A special session will take place Sept. 9 to appropriate disaster relief funding for rebuilding damaged infrastructure and aiding cleanup efforts after storms hit Minnesota in June.
Most of the damage occurred in 18 counties spanning the western, central and southern parts of the state. The damage total is estimated to be $18 million. The state will pay 25 percent and receive a 75-percent match from the federal government.
Minnesota’s commitment will come from various pots of money in state agencies. This money will go toward repairing damaged public buildings, roads, bridges, etc., along with cleanup of trees and rubbish.
I had hoped the state could provide its $4.5 million or so in relief without having the Legislature convene in St. Paul, sparing taxpayers the expenses of a special session. That proved to not be possible this time, but I would like to discuss the pros and cons of establishing such a framework for similar future cases.
Storm relief will be the only item on the agenda, although many of us in the minority had hoped we could enact some tax relief while the special session is taking place.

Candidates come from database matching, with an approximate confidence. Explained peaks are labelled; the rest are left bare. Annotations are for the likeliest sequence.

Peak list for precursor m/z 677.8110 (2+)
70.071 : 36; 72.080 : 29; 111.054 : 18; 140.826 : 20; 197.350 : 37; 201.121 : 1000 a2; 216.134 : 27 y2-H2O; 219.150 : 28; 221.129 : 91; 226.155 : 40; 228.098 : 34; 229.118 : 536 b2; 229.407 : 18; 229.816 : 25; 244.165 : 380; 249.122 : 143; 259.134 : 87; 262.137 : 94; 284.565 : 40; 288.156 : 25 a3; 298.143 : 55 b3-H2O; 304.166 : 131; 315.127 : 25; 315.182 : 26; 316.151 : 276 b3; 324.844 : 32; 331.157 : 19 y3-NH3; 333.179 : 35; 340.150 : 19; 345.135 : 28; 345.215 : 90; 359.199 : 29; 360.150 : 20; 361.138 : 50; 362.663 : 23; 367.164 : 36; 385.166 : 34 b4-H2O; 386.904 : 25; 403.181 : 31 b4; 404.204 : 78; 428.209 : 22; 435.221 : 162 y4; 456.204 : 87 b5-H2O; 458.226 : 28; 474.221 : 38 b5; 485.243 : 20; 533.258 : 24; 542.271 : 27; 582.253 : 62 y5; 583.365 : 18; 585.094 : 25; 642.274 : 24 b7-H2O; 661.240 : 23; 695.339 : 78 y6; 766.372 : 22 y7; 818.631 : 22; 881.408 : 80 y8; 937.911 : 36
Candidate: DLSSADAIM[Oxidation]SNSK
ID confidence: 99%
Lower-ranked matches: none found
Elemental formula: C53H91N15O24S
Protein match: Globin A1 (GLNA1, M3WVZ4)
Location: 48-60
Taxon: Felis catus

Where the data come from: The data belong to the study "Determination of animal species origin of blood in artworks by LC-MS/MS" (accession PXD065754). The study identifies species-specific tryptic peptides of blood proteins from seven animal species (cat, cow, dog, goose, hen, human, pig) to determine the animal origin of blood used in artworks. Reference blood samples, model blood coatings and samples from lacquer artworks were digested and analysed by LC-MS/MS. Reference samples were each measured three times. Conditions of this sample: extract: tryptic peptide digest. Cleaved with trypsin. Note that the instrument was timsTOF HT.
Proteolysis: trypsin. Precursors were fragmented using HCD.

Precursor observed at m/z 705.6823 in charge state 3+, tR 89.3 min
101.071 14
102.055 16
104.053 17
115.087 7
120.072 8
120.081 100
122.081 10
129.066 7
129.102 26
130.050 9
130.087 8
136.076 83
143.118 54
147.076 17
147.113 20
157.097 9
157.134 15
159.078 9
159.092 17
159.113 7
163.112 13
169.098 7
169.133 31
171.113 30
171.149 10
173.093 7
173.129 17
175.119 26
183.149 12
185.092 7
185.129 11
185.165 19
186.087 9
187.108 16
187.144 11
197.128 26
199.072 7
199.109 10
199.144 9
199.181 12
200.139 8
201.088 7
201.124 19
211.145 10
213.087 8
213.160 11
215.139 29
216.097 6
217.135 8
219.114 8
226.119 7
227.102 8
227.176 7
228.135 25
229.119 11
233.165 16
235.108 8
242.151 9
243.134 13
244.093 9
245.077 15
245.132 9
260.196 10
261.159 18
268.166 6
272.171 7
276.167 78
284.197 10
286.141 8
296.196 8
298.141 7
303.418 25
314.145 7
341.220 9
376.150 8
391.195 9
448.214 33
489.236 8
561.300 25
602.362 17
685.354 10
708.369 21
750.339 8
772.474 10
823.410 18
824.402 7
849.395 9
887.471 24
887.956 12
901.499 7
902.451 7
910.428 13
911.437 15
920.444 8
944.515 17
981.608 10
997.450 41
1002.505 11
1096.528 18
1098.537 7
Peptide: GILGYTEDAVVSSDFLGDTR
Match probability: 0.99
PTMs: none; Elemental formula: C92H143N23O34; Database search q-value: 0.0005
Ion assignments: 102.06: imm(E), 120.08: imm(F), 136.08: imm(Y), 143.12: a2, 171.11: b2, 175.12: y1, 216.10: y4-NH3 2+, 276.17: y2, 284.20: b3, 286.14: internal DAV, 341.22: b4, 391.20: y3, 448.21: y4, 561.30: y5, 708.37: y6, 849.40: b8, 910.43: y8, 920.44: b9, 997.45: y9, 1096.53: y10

In particular, there were three new taxes Gov. Mark Dayton and fellow Democrats passed earlier this year that I would like to see immediately repealed: taxes on farm equipment repairs, warehousing and telecommunications. There is bipartisan support for repealing all three and it should be done now instead of waiting until 2014.
I voted against all three new taxes during the last regular session and continue to oppose them. The tax on farm equipment repairs especially deserved immediate cancellation. A harvest season is just around the corner and will take place before this tax can be reconsidered during the next regular session, which begins in February. This tax will cost farmers statewide an estimated $2 million per month, crimping their bottom line and jacking up consumer prices.
Even Dayton himself called this tax on farmers a “very bad mistake” during a recent ag event and said he was open to adding it to the special session agenda. In the end, this work was pushed off because Dayton and other Democrats could not decide how to account for the loss in revenue the repeal would cause.
Really, it is not difficult to find wasteful spending in the state budget we could cut to make up the difference and help our farmers. It’s everywhere.
I am pleased we will be able to provide disaster relief, but it would have been nice to provide tax relief as long as the Legislature is going to be back in St. Paul.
(Rep. Mark Anderson, R-Lake Shore, represents District 9A.)